PLEASE COVER UP Thailand’s censors are kept quite busy, often for the oddest reasons. Despite the majority of the Thai rural class (men and women) only being required to cover up their chests in the mid-part of the 20th century, thanks to a mandate introduced by the prime minister at the time, Thais nowadays are rather squeamish when it comes to nudity, even cartoon nudity. Shizuka, a female character from Japanese cartoon Doraemon, has her chest area blurred out when she wears a bikini top, while male character from Dragon Ball Z, Son Goku also has his naked chest and nipples blurred out.
NINJAS ARE HEROES Remember the 1980s cartoon Teenage Mutant Hero Turtles? If you do, then you’re probably European. The original title Teenage Mutant Ninja Turtles was changed because at the time anything associated with ninjas or ninja weapons was seen as controversial. This led to the blurring out of character Michelangelo’s nunchuks, which meant that the only thing the bodacious turtle ever had in his hand was a slice of pizza (cowabunga, dude). Still to this day, many fully grown European men probably believe that Michelangelo is a lazy, cowardly compadre with a junk food habit.
SHOW NO MORE Some cartoons are so offensive that they can never be shown again. Despite winning an Oscar for Best Cartoon/Short Subject, Donald Duck’s adventures in Der Fuhrer’s Face are no longer allowed to be screened in public. The cartoon follows the exploits of the plucky duck as he attempts to punch a cartoon Hitler fairly and squarely on the nose. Surely there could be no greater lesson than giving fascism a thwack? Another WWII era- racist cartoon that was made and later banned was ‘Bugs Bunny Nips the Nips’, which featured Bugs Bunny taunting the Japanese. What’s up, doc?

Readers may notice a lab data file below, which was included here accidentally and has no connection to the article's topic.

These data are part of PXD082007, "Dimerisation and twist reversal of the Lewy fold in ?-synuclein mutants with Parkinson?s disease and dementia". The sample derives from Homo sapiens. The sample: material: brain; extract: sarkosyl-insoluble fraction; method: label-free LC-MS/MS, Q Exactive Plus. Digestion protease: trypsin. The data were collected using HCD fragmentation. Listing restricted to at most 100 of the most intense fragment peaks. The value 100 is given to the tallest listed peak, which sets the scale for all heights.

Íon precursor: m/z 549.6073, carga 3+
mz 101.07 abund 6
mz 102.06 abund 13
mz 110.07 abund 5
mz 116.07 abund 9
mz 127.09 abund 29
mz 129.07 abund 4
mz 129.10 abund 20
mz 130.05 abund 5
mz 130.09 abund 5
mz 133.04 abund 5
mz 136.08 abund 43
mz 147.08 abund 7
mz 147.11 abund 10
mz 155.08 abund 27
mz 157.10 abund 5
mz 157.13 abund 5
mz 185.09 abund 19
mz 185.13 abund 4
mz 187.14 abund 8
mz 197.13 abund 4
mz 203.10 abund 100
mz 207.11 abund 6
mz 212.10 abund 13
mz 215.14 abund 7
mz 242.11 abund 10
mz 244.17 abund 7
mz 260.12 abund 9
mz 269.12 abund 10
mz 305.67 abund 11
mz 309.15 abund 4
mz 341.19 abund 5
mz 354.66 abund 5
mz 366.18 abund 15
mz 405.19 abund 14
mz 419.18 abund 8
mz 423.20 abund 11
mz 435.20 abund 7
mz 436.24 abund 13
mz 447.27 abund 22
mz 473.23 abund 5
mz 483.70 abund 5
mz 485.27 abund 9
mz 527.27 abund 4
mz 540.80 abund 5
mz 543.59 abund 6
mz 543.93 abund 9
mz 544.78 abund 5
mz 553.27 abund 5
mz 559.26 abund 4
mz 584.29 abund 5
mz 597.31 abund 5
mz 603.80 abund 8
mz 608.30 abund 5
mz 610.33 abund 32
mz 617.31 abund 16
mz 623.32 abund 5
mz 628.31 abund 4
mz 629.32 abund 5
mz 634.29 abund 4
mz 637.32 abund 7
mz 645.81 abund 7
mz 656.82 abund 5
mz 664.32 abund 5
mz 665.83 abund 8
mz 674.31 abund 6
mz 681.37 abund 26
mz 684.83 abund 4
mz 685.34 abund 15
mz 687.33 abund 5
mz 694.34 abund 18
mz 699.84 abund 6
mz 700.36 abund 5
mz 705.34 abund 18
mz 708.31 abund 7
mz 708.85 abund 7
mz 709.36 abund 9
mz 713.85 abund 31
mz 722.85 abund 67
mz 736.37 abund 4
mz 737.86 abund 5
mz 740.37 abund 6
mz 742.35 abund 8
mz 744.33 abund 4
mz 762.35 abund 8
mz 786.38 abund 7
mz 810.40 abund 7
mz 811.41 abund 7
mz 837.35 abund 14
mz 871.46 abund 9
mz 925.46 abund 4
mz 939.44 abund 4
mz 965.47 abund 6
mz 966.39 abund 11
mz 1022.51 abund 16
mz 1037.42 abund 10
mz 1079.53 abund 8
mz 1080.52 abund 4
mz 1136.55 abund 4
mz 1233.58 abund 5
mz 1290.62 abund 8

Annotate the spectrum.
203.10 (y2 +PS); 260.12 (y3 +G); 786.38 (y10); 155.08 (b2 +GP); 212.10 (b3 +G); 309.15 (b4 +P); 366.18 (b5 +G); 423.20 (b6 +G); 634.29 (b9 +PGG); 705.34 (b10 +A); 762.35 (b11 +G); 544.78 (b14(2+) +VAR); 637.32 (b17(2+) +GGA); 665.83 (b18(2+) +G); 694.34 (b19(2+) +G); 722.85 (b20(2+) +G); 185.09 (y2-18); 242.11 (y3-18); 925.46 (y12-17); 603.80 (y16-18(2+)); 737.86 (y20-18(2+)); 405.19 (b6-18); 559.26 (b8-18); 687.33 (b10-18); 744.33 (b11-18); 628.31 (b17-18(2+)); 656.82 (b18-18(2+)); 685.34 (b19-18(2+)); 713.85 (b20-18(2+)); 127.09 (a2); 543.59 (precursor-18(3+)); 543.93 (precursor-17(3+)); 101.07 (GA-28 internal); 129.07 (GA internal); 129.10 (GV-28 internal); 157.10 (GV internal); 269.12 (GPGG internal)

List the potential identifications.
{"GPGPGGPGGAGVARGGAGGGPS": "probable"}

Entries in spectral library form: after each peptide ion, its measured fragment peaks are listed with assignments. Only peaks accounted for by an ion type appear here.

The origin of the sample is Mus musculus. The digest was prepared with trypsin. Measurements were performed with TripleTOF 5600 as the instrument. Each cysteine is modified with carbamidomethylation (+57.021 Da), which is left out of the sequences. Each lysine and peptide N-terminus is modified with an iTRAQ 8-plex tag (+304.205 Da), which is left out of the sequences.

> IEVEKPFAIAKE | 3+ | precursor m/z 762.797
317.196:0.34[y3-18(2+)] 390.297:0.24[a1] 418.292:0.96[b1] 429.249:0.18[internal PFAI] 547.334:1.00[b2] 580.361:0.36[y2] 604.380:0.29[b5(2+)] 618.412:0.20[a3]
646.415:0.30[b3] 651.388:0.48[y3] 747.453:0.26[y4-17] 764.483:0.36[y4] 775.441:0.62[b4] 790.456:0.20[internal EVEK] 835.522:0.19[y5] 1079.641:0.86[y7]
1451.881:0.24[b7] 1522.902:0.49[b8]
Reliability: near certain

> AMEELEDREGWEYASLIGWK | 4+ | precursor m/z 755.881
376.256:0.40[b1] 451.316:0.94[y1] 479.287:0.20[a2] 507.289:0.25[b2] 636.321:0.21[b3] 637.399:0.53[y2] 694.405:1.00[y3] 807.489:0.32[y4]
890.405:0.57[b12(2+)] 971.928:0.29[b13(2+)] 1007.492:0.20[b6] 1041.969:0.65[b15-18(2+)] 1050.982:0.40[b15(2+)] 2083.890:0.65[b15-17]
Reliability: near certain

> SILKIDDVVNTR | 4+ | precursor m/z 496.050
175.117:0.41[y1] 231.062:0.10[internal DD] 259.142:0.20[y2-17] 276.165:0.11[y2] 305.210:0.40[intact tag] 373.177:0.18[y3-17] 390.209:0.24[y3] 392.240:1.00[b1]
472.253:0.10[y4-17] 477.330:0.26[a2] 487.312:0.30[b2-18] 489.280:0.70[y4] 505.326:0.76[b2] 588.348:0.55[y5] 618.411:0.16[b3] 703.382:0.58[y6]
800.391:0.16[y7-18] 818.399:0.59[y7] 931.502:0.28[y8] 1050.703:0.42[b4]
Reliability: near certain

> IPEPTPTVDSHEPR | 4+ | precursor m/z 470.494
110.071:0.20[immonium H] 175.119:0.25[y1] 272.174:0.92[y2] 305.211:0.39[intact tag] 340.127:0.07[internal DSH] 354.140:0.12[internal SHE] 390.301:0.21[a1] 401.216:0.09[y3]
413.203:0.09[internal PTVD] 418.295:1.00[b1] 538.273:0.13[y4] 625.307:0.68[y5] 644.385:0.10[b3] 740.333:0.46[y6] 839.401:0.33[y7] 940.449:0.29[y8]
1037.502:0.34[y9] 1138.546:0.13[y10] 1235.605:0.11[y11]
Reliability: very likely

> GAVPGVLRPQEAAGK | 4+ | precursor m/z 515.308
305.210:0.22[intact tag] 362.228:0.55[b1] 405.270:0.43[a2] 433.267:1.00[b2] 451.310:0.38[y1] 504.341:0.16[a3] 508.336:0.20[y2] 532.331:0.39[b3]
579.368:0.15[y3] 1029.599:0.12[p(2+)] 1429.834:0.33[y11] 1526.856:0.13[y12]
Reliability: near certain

LANGUAGE SCARE Doraemon makes a second appearance in the top five. Earlier this year, the popular Japanese manga cartoon, which had been dubbed in Hindi for distribution in India, was banned in Bangladesh for fear that its popularity may lead to the impressionable youth that watch it to be unable to learn their native Bengali language. Such fear was substantiated by reported cases where die-hard fans were communicating in Hindi instead of Bengali. Presumably, watching in Japanese was fine.
FLASHING LIGHTS Yet another Japanese cartoon – what is it with the Land of the Rising Sun? In 1997, some 600 children had epileptic fits whilst watching the Pokemon episode ‘Electric Soldier Porygon’. The seizures were apparently brought on by a sequence featuring a series of rapid flashing blue and red lights. The episode was subsequently banned from being shown in Japan and anywhere else in the world. It was later parodied in The Simpsons’ episode ‘Thirty Minutes over Tokyo’, where the family all suffer seizures after watching Japanese programme ‘Battling Seizure Robots’.\